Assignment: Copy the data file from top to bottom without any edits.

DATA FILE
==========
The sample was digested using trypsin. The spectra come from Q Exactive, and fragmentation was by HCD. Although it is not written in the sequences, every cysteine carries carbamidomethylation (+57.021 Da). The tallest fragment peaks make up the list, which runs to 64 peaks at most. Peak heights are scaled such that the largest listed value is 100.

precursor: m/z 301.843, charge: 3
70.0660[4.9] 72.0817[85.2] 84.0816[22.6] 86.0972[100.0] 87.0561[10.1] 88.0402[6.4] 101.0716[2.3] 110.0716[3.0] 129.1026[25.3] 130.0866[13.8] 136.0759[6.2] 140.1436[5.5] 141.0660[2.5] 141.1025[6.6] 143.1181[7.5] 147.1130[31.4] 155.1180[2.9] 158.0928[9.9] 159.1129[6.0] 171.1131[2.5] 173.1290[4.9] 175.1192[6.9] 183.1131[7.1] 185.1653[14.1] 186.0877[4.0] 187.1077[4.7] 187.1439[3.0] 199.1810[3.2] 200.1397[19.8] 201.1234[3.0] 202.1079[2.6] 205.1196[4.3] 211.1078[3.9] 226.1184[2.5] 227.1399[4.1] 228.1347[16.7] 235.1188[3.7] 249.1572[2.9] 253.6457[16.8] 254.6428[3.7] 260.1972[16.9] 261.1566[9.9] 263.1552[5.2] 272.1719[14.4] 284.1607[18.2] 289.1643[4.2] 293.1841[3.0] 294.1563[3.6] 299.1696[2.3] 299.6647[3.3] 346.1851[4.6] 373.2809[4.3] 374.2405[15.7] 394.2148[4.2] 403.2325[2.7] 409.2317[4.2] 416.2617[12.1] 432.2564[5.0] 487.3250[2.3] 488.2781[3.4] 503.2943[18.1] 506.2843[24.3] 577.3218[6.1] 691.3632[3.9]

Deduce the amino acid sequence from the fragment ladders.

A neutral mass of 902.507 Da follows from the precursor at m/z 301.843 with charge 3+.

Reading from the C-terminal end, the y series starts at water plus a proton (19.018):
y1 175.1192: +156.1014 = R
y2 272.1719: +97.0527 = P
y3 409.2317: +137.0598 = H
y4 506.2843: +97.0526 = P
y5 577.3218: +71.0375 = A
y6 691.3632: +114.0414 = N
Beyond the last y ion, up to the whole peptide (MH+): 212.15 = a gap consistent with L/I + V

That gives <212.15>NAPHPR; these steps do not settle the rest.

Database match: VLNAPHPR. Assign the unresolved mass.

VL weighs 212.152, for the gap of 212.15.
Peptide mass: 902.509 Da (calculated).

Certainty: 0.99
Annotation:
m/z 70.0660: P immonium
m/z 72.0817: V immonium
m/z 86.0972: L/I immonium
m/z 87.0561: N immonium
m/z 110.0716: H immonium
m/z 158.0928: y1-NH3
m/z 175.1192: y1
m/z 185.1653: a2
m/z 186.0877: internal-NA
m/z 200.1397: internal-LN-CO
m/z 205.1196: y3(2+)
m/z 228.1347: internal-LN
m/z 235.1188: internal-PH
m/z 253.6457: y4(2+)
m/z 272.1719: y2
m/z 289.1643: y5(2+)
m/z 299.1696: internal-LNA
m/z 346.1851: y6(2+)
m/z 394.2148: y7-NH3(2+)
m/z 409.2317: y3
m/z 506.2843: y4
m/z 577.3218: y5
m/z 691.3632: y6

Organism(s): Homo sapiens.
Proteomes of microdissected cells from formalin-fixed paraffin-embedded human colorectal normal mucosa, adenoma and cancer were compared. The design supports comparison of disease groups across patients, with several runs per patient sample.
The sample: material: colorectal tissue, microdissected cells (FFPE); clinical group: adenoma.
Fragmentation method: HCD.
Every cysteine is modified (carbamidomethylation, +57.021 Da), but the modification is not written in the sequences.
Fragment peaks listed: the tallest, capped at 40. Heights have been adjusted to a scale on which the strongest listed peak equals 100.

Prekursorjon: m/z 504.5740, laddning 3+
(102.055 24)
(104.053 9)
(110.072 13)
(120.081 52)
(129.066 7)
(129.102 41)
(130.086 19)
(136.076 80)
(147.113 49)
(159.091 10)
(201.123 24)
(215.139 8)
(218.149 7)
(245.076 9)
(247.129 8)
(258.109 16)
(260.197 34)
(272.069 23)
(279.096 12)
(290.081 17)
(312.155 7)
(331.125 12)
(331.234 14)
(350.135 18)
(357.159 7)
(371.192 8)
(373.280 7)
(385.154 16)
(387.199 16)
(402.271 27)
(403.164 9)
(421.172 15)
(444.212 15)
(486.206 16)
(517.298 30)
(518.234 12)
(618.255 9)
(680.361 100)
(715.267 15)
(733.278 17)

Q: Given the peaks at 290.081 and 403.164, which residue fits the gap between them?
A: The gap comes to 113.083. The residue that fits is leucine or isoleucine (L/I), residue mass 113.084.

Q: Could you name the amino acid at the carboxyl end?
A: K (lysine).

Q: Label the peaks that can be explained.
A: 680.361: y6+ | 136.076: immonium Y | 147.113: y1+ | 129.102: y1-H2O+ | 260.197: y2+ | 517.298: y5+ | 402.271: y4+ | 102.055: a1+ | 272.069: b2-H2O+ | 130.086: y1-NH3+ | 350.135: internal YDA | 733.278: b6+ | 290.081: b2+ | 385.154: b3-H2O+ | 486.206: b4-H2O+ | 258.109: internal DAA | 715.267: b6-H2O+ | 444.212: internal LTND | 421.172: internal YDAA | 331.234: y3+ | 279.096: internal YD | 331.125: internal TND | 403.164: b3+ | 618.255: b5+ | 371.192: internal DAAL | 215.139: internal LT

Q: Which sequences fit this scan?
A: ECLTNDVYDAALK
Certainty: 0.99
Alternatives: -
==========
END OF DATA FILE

The sample was digested using trypsin. The spectra come from Q Exactive, and fragmentation was by HCD. Although it is not written in the sequences, every cysteine carries carbamidomethylation (+57.021 Da). The tallest fragment peaks make up the list, which runs to 64 peaks at most. Peak heights are scaled such that the largest listed value is 100.

precursor: m/z 301.843, charge: 3
70.0660[4.9] 72.0817[85.2] 84.0816[22.6] 86.0972[100.0] 87.0561[10.1] 88.0402[6.4] 101.0716[2.3] 110.0716[3.0] 129.1026[25.3] 130.0866[13.8] 136.0759[6.2] 140.1436[5.5] 141.0660[2.5] 141.1025[6.6] 143.1181[7.5] 147.1130[31.4] 155.1180[2.9] 158.0928[9.9] 159.1129[6.0] 171.1131[2.5] 173.1290[4.9] 175.1192[6.9] 183.1131[7.1] 185.1653[14.1] 186.0877[4.0] 187.1077[4.7] 187.1439[3.0] 199.1810[3.2] 200.1397[19.8] 201.1234[3.0] 202.1079[2.6] 205.1196[4.3] 211.1078[3.9] 226.1184[2.5] 227.1399[4.1] 228.1347[16.7] 235.1188[3.7] 249.1572[2.9] 253.6457[16.8] 254.6428[3.7] 260.1972[16.9] 261.1566[9.9] 263.1552[5.2] 272.1719[14.4] 284.1607[18.2] 289.1643[4.2] 293.1841[3.0] 294.1563[3.6] 299.1696[2.3] 299.6647[3.3] 346.1851[4.6] 373.2809[4.3] 374.2405[15.7] 394.2148[4.2] 403.2325[2.7] 409.2317[4.2] 416.2617[12.1] 432.2564[5.0] 487.3250[2.3] 488.2781[3.4] 503.2943[18.1] 506.2843[24.3] 577.3218[6.1] 691.3632[3.9]

Deduce the amino acid sequence from the fragment ladders.

A neutral mass of 902.507 Da follows from the precursor at m/z 301.843 with charge 3+.

Reading from the C-terminal end, the y series starts at water plus a proton (19.018):
y1 175.1192: +156.1014 = R
y2 272.1719: +97.0527 = P
y3 409.2317: +137.0598 = H
y4 506.2843: +97.0526 = P
y5 577.3218: +71.0375 = A
y6 691.3632: +114.0414 = N
Beyond the last y ion, up to the whole peptide (MH+): 212.15 = a gap consistent with L/I + V

That gives <212.15>NAPHPR; these steps do not settle the rest.

Database match: VLNAPHPR. Assign the unresolved mass.

VL weighs 212.152, for the gap of 212.15.
Peptide mass: 902.509 Da (calculated).

Certainty: 0.99
Annotation:
m/z 70.0660: P immonium
m/z 72.0817: V immonium
m/z 86.0972: L/I immonium
m/z 87.0561: N immonium
m/z 110.0716: H immonium
m/z 158.0928: y1-NH3
m/z 175.1192: y1
m/z 185.1653: a2
m/z 186.0877: internal-NA
m/z 200.1397: internal-LN-CO
m/z 205.1196: y3(2+)
m/z 228.1347: internal-LN
m/z 235.1188: internal-PH
m/z 253.6457: y4(2+)
m/z 272.1719: y2
m/z 289.1643: y5(2+)
m/z 299.1696: internal-LNA
m/z 346.1851: y6(2+)
m/z 394.2148: y7-NH3(2+)
m/z 409.2317: y3
m/z 506.2843: y4
m/z 577.3218: y5
m/z 691.3632: y6

Organism(s): Homo sapiens.
Proteomes of microdissected cells from formalin-fixed paraffin-embedded human colorectal normal mucosa, adenoma and cancer were compared. The design supports comparison of disease groups across patients, with several runs per patient sample.
The sample: material: colorectal tissue, microdissected cells (FFPE); clinical group: adenoma.
Fragmentation method: HCD.
Every cysteine is modified (carbamidomethylation, +57.021 Da), but the modification is not written in the sequences.
Fragment peaks listed: the tallest, capped at 40. Heights have been adjusted to a scale on which the strongest listed peak equals 100.

Prekursorjon: m/z 504.5740, laddning 3+
(102.055 24)
(104.053 9)
(110.072 13)
(120.081 52)
(129.066 7)
(129.102 41)
(130.086 19)
(136.076 80)
(147.113 49)
(159.091 10)
(201.123 24)
(215.139 8)
(218.149 7)
(245.076 9)
(247.129 8)
(258.109 16)
(260.197 34)
(272.069 23)
(279.096 12)
(290.081 17)
(312.155 7)
(331.125 12)
(331.234 14)
(350.135 18)
(357.159 7)
(371.192 8)
(373.280 7)
(385.154 16)
(387.199 16)
(402.271 27)
(403.164 9)
(421.172 15)
(444.212 15)
(486.206 16)
(517.298 30)
(518.234 12)
(618.255 9)
(680.361 100)
(715.267 15)
(733.278 17)

Q: Given the peaks at 290.081 and 403.164, which residue fits the gap between them?
A: The gap comes to 113.083. The residue that fits is leucine or isoleucine (L/I), residue mass 113.084.

Q: Could you name the amino acid at the carboxyl end?
A: K (lysine).

Q: Label the peaks that can be explained.
A: 680.361: y6+ | 136.076: immonium Y | 147.113: y1+ | 129.102: y1-H2O+ | 260.197: y2+ | 517.298: y5+ | 402.271: y4+ | 102.055: a1+ | 272.069: b2-H2O+ | 130.086: y1-NH3+ | 350.135: internal YDA | 733.278: b6+ | 290.081: b2+ | 385.154: b3-H2O+ | 486.206: b4-H2O+ | 258.109: internal DAA | 715.267: b6-H2O+ | 444.212: internal LTND | 421.172: internal YDAA | 331.234: y3+ | 279.096: internal YD | 331.125: internal TND | 403.164: b3+ | 618.255: b5+ | 371.192: internal DAAL | 215.139: internal LT

Q: Which sequences fit this scan?
A: ECLTNDVYDAALK
Certainty: 0.99
Alternatives: -